Although conservationists say they remain under threat from habitat loss and hunting, the Kingdom’s yellow-cheeked gibbon population is considered stable. 

Keo Seima Wildlife Sanctuary in Mondulkiri province is home to an estimated 1,129 individuals, the highest population of the endangered species that remains in the wild, and far more than exist in Laos or Vietnam, the only other nations where the rare apes can be found.

Yellow-cheeked gibbons (Nomascus gabriellae) are listed as endangered on the IUCN Red List. 

Interestingly, they are born a buff yellow colour to match their mother’s fur, but at the age of six months old, the young turn black. The males remain dark in colour for the rest of their lives, while the females return to yellow once they reach sexual maturity at between six to eight years of age.

The stable population over the past 12 years reveals an optimistic trend, according to the Wildlife Conservation Society (WCS) Cambodia. 

The society has worked closely with the Ministry of Environment, local communities and authorities, and other conservation partners to protect this rare species for more than a decade.

“However, the gibbon is still under threat from habitat loss, poaching and people keeping them as pets,” it warned, in a social media post.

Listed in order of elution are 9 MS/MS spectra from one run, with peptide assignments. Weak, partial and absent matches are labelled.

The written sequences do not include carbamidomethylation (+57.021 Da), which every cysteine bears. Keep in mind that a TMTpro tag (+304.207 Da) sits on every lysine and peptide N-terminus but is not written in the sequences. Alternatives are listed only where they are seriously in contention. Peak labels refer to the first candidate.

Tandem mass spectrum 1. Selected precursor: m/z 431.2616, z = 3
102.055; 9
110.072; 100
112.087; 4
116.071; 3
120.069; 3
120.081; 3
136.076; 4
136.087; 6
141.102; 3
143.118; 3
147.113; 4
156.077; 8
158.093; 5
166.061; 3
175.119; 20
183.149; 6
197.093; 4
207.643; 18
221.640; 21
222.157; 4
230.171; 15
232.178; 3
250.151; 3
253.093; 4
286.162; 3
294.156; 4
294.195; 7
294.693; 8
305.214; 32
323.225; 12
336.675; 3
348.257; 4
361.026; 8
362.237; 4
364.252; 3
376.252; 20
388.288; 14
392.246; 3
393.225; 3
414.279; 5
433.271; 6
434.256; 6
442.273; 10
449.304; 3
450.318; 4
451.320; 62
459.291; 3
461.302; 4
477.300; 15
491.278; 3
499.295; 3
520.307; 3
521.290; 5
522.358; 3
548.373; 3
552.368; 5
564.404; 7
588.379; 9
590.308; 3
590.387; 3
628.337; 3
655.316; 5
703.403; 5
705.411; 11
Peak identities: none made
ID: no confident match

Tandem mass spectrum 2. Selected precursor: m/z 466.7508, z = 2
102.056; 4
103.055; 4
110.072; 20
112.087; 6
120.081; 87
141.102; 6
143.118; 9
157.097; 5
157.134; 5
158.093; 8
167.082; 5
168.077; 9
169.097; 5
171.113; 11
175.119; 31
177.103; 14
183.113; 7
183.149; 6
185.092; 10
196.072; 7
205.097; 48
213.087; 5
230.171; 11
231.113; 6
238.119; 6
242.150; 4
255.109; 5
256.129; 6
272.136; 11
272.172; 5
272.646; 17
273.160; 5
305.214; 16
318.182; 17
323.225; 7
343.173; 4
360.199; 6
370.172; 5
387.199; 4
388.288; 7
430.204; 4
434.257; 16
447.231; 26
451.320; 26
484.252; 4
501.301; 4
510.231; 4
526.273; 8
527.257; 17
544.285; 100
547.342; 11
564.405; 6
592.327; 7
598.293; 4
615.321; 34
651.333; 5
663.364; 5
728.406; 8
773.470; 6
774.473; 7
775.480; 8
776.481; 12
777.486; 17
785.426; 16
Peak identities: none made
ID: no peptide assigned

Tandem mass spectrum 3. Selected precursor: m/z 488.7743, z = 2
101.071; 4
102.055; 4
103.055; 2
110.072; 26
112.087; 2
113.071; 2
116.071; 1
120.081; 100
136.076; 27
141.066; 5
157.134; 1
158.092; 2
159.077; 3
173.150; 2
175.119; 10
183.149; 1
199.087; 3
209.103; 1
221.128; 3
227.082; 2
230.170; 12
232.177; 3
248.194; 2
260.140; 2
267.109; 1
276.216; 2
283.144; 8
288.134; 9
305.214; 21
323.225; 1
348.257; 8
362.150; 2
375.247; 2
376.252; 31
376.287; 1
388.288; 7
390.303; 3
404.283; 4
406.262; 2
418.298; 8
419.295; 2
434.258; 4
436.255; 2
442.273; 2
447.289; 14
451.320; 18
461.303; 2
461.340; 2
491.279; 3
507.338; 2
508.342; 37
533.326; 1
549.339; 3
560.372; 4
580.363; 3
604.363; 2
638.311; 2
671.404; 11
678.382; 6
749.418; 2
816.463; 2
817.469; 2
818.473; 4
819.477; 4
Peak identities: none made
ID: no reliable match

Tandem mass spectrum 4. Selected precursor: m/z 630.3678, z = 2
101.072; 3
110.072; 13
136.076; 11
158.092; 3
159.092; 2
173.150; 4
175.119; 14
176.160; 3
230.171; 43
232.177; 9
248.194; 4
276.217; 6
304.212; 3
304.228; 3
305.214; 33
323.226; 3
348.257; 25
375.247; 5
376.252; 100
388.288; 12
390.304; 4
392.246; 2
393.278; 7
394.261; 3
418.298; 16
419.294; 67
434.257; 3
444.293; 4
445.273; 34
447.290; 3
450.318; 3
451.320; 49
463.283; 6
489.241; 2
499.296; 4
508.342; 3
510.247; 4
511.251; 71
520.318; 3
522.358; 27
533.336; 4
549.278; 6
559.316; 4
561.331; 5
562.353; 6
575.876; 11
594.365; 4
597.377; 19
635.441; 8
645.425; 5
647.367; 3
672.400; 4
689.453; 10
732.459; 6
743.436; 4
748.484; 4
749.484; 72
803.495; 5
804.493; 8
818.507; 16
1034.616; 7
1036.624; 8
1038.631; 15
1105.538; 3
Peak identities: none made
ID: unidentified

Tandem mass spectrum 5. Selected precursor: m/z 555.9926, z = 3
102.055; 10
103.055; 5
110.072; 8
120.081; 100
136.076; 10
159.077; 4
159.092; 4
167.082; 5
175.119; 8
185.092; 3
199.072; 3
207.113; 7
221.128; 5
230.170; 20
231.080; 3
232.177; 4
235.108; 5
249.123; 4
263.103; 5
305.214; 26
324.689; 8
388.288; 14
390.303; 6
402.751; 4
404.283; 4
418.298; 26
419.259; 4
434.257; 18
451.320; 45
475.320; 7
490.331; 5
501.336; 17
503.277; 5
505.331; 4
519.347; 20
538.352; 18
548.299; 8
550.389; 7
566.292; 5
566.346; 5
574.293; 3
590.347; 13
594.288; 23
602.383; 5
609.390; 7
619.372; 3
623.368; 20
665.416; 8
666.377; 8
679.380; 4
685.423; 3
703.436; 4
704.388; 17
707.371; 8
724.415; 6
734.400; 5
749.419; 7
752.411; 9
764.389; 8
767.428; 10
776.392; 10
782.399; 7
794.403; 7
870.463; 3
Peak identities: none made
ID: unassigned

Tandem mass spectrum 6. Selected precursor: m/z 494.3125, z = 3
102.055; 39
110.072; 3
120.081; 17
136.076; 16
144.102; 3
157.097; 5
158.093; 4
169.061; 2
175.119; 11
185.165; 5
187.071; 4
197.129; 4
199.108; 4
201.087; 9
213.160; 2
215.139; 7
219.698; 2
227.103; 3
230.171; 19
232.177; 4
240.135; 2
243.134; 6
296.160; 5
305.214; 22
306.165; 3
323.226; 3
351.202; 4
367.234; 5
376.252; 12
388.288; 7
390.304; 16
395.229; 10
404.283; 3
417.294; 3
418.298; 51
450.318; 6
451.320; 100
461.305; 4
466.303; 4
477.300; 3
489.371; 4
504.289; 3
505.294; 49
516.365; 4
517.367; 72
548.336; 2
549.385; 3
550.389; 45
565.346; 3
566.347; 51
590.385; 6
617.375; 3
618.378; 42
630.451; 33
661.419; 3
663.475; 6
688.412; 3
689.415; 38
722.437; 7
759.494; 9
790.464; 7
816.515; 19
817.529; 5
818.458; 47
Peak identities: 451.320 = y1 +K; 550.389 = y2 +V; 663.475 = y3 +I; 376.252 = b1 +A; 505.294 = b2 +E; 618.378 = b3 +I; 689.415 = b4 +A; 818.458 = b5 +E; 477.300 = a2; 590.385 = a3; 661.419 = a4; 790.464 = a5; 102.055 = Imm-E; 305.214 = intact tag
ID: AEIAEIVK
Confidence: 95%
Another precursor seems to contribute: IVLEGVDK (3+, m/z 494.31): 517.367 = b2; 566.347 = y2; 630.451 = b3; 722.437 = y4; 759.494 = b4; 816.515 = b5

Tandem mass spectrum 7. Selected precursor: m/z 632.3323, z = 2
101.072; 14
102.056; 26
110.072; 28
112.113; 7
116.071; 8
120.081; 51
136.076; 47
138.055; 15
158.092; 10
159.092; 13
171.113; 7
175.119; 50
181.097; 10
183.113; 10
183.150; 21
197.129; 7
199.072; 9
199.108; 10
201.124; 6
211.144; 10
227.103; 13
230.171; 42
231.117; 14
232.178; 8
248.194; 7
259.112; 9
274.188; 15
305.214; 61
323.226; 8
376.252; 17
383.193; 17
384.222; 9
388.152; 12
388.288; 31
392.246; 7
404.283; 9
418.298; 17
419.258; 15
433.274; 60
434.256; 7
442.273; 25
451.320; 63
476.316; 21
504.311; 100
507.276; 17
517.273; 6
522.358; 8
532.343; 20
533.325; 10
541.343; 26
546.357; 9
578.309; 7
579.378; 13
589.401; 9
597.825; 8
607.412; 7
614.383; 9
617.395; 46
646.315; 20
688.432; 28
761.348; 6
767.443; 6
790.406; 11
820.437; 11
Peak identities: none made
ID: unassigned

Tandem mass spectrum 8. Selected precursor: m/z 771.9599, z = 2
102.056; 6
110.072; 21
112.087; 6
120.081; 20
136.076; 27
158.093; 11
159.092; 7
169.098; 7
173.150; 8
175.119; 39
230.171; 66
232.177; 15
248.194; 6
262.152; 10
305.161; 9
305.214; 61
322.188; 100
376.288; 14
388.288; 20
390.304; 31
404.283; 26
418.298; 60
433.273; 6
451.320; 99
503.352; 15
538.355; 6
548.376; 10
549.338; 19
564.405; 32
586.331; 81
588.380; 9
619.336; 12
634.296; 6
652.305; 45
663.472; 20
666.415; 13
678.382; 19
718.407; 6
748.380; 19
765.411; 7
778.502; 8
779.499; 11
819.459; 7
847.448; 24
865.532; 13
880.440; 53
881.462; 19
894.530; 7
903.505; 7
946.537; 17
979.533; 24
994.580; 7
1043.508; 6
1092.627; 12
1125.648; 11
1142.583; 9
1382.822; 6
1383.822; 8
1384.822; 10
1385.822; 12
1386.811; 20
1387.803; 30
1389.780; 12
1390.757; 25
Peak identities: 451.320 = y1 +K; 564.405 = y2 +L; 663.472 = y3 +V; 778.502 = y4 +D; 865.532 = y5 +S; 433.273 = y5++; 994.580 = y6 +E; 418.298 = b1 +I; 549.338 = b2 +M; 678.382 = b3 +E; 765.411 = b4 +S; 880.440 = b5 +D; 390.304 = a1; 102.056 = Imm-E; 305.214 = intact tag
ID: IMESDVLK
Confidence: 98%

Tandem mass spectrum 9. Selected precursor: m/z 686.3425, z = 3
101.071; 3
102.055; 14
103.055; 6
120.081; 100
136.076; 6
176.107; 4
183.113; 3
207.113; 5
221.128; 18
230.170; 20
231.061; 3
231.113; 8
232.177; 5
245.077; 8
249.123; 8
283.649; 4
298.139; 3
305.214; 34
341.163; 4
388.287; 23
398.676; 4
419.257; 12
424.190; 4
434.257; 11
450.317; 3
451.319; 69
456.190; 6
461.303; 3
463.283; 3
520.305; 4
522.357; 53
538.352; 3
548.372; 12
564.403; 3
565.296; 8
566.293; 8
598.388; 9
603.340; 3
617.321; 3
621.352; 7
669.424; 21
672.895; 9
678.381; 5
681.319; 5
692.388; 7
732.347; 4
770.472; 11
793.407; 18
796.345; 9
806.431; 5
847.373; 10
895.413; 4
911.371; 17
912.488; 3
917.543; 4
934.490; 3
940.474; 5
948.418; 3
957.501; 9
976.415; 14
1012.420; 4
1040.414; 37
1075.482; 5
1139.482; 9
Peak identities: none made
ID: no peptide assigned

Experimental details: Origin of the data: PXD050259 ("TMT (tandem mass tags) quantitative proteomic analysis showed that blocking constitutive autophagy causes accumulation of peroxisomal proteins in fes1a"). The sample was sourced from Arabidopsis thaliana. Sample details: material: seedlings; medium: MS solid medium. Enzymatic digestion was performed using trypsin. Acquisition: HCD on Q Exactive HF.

An adult female yellow-cheeked gibbon swings through the trees with her baby attached. WCS

WCS Cambodia called for people to play their part in protecting the species – and other wildlife – by not consuming bushmeat or participating in deforestation activities.

Mondulkiri provincial environment department director Chao Bunthoeun claimed that forest crimes in the protected areas have declined so far this year.

“Both logging and land encroachment activities have decreased a lot because of our patrols and due to the environment ministry’s educational campaigns. This has raised the awareness of the public,” he said.

He noted that the Jahoo Gibbon Camp project, an ecotourism enterprise located at Andong Kraleong village, in O'Raing district's Sen Monorom commune, was playing an active role in the conservation of the rare gibbons. 

Both domestic and international tourists should visit, he added.

USAID Morodok Baitang is supporting the camp’s efforts to protect the gibbon from extinction.

Rangers in the Jahoo Gibbon Camp monitor the local population - the largest in the world - as well as their habitat and the other wildlife in the area. WCS

Through World Hope International’s Jahoo Gibbon Camp research team, it has successfully extended the gibbon habitat management area by an additional 445.5 hectares in the first semester of this year, expanding the Jahoo area to 691.3 hectares.

The project aims to continue to expand the gibbon habitat, with the goal of reaching 1,000 hectares by the end of the year.

According to USAID Morodok Baitang, the latest expansion created room for increased research activities, as well as broadening the scope of the Jahoo forest watch. This involves direct involvement in protecting the critical gibbon habitat against illegal logging, hunting, and forest clearance.

Jahoo Gibbon Camp​, which belongs to an indigenous community, provides sustainable financial benefits to the community through the sale of tour packages to see the gibbons. In return, the community protects the rare apes, as well as their habitat and other wildlife.